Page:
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As a white theatremaker, I have some work to do. On myself first, of course, so I can better help the industry. The first step is admitting my own weaknesses and gaps in my knowledge. I love and support the BIPOC community in any way I can, but I know it’s still not good enough.

I get uncomfortable talking about race.

I often forget to make space for race issues.

I am insanely privileged.

I want things to be better for BIPOC people in general and theatre-makers in particular. But I sometimes get frustrated when hearing about race issues — from both sides. …


Childish Gambino’s “This Is America”, directed by Hiro Murai

Choreography is generally race neutral — this is great because it allows for more diverse casting of performers. Colour-blind casting is becoming more widely practiced (through some will agree, not enough) in most arts and is overall good news. However, when the performer’s race affects the message of the piece, it is important to consider how the role is cast. As an extreme example, you wouldn’t cast non-Black actors to play Black slaves in a historical drama. But let’s look at a slightly more subtle case:

Can a high school cheerleading squad in Canada with no people of colour learn and perform the choreography to Childish Gambino / Donald Glover’s This Is America? …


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When I was a young child, I wore boys’ clothes and cut my hair short. I guess I was a bit androgynous-looking too because adults always referred to me as a little boy. Once, I had to get my sister from her classroom at school and the teacher said in front of the entire class that her brother was there to get her. It was embarrassing, because I knew I was a little girl. I didn’t even correct her. To this day, I feel more comfortable in the company of men and often pursue hobbies that are mostly considered masculine. …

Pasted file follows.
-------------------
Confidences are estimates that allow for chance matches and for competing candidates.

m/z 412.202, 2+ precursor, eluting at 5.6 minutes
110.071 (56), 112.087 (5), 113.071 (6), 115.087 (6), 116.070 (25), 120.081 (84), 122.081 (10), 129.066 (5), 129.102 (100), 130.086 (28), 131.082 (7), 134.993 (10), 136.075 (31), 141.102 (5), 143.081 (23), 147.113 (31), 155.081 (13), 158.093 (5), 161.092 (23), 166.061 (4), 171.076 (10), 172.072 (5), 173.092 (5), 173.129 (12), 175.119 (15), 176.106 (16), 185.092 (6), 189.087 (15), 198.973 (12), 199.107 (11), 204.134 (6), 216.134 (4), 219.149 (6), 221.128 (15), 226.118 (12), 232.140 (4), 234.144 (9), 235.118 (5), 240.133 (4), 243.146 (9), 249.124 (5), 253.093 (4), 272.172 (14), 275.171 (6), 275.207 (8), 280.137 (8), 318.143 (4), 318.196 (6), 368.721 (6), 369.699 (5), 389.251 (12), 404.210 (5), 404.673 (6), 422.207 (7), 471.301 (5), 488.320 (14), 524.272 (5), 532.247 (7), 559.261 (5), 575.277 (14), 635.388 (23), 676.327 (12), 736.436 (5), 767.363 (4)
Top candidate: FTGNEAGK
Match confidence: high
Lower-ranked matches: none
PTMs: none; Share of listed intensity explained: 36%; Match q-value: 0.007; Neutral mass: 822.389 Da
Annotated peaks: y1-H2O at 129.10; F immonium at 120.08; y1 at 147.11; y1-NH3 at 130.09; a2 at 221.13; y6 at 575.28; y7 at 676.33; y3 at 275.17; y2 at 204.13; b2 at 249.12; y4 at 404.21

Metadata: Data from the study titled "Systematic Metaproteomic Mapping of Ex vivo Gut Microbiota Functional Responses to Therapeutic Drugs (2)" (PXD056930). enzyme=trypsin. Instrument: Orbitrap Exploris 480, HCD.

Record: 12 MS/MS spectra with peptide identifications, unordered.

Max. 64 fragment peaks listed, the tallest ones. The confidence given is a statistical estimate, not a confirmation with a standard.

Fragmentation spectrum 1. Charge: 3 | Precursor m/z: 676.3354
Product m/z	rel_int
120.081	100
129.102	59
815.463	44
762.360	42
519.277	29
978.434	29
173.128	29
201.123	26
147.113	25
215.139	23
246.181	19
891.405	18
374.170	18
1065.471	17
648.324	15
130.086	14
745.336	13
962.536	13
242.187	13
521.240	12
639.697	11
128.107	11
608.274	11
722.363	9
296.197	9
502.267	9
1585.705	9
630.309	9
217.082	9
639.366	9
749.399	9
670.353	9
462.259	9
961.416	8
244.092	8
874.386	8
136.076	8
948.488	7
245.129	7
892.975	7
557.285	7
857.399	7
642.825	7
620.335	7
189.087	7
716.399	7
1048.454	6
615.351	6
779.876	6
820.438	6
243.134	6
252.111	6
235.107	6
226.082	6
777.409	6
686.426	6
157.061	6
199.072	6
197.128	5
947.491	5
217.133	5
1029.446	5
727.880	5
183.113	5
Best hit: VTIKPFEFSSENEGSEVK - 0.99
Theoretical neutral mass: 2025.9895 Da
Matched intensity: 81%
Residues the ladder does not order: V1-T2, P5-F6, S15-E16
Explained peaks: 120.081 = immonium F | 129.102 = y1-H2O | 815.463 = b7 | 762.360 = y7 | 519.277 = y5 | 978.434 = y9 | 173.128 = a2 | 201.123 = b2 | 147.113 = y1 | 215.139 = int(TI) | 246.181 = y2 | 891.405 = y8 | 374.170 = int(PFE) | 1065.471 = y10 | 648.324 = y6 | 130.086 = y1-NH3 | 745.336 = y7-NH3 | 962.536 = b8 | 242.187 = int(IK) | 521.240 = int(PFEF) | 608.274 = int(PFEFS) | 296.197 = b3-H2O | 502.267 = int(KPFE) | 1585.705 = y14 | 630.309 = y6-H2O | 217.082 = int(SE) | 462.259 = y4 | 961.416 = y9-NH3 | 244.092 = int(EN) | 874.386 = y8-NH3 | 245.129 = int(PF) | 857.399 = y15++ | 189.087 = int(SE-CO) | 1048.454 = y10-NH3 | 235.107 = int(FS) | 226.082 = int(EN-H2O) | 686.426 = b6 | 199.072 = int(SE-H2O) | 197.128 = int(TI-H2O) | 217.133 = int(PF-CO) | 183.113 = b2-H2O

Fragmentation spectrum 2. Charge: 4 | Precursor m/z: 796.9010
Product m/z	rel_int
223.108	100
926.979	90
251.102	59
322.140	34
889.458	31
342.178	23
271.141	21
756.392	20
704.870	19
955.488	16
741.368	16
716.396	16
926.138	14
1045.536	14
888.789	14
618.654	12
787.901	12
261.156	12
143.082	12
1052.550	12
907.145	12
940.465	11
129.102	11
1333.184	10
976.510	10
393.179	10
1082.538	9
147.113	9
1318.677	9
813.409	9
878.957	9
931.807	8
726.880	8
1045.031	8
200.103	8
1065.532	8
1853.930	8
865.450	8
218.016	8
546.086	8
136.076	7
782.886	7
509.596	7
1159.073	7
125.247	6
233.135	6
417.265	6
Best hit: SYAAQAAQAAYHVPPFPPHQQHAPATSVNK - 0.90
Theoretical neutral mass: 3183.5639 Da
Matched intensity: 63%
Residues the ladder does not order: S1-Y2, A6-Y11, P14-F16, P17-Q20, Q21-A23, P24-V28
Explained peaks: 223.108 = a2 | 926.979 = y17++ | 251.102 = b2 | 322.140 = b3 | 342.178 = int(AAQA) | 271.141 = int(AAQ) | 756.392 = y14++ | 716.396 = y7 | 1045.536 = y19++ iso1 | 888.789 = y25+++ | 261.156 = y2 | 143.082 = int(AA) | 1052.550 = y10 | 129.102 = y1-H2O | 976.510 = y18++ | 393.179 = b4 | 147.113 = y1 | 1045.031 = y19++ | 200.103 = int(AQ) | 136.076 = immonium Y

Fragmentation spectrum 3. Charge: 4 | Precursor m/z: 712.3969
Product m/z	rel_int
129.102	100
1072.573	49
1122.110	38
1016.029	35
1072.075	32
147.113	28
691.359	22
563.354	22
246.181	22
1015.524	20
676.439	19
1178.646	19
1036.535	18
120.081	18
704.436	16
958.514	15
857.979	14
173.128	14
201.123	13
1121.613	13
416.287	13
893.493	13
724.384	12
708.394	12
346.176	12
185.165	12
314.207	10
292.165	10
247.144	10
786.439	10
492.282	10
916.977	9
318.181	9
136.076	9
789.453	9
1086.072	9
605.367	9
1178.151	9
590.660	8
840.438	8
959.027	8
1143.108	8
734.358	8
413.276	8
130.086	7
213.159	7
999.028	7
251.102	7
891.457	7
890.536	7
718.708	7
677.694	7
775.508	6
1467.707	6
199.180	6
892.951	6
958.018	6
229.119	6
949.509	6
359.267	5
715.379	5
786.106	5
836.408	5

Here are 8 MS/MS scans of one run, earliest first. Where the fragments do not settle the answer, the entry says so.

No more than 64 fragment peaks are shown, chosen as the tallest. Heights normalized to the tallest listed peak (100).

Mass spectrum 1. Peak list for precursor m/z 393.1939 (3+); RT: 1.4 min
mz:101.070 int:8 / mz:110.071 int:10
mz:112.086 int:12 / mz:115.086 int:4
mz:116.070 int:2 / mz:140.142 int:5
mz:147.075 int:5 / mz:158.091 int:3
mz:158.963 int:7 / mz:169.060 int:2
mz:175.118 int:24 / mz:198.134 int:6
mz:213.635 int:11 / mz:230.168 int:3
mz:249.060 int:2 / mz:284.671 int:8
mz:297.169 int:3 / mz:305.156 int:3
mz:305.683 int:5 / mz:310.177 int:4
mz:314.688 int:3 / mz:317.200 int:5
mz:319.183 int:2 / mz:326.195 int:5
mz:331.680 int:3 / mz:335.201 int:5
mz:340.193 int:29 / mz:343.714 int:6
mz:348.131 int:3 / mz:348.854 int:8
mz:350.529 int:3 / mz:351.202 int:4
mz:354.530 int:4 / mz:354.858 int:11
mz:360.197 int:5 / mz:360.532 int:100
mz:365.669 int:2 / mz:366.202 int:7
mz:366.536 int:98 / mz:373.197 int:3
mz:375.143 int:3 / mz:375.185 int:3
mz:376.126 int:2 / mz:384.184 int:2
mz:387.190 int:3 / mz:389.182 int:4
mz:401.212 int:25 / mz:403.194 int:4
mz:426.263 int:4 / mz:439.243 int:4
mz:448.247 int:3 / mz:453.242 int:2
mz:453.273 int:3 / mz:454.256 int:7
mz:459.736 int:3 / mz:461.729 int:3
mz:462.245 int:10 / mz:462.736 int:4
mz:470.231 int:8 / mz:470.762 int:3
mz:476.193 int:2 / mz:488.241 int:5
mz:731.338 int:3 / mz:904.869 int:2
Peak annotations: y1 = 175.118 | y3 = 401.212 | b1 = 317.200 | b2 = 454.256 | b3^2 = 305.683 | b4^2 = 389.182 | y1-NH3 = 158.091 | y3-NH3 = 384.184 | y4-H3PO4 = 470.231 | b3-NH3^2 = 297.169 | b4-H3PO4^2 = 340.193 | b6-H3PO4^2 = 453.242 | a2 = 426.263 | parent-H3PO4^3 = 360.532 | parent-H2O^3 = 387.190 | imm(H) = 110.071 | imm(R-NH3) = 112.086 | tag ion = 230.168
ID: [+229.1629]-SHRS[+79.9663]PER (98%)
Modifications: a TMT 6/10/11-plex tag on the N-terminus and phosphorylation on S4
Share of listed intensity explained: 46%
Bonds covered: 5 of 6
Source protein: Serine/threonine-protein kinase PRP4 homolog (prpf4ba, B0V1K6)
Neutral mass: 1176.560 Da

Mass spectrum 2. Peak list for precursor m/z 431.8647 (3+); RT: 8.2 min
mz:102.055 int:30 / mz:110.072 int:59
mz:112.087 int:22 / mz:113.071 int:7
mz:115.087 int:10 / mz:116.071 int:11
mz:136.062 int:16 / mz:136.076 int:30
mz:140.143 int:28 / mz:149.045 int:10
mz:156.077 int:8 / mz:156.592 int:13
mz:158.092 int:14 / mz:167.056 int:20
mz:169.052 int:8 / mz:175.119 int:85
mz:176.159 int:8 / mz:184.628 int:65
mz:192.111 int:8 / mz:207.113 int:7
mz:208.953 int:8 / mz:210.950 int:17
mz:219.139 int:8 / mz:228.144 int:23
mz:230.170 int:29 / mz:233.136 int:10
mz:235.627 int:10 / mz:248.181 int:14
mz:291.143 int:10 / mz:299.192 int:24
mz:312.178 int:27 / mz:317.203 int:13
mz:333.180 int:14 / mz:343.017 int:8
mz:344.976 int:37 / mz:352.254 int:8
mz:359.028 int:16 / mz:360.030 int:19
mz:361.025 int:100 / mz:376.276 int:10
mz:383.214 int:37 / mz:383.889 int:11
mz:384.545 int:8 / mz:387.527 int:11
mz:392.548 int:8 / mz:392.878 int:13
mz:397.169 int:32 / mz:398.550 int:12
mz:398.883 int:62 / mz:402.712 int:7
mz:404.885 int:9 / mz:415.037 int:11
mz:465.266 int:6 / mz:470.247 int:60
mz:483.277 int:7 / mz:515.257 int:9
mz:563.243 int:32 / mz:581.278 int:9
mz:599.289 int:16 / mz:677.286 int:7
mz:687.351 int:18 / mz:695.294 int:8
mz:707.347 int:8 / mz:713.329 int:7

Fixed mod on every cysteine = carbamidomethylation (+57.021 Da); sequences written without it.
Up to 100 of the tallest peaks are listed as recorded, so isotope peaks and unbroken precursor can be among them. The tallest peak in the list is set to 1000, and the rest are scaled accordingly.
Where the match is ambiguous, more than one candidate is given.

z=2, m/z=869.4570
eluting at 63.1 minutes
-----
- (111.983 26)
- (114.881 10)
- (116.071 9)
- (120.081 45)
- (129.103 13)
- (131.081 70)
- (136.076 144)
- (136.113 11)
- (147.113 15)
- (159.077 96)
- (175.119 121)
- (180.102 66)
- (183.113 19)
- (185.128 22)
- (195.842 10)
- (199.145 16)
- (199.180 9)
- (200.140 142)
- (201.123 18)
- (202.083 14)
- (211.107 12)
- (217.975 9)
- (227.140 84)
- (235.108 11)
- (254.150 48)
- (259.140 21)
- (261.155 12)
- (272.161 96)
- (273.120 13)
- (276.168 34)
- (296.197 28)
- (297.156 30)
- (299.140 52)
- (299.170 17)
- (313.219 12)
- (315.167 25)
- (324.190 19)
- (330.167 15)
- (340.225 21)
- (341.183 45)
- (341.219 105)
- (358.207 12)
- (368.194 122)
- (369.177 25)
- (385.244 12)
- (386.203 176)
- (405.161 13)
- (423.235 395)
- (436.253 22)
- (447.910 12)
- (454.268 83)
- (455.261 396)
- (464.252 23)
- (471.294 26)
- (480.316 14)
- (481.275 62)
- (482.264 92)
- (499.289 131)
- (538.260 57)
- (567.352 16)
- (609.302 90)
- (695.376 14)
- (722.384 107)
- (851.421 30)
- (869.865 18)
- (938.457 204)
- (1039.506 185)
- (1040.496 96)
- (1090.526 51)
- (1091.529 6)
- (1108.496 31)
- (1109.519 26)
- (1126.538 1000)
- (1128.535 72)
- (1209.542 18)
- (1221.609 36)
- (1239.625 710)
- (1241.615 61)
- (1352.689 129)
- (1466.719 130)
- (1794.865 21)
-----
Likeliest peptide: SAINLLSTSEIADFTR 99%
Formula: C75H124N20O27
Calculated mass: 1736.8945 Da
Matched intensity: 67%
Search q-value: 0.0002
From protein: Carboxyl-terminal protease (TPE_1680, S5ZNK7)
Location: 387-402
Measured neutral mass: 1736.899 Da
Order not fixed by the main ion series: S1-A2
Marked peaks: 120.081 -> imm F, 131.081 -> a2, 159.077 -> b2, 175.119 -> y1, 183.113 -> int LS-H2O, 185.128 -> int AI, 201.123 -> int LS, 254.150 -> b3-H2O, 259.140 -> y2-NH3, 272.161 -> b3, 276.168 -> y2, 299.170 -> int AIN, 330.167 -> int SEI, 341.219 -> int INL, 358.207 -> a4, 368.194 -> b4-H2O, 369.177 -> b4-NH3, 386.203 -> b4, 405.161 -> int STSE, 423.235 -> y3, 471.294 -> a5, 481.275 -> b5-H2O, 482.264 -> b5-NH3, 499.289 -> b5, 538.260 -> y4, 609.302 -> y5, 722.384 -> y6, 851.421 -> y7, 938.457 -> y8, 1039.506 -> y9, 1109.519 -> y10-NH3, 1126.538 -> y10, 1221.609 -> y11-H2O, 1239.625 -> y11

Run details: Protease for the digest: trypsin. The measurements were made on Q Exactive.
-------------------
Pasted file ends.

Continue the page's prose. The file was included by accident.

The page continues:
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Well, this time I’m gonna take that chance.
Leap into the vast expanse.
This time I’m gonna seize my destiny. My destiny.
Lemme hear you say yeah, yeah.

-Kinky Boots

Our final Kinky Boots preview, a matinee, was about to hit the intermission. Tomorrow was opening night and our Lola was set for a double celebration as it would also represent his 300th performance in the role.

But sitting in the production office backstage, hearing Lola belting through the cinderblock, our production manager leaned back in his chair, staring at the ceiling, running his hands through his hair nervously. We were on a conference call that was now pointless. If we had to shut down, it didn’t matter anymore. …

About

Natasha Visosky

sits alone having thoughts about theatre and the world we live in and grows a garden around herself with fleurs and hope and tries to understand.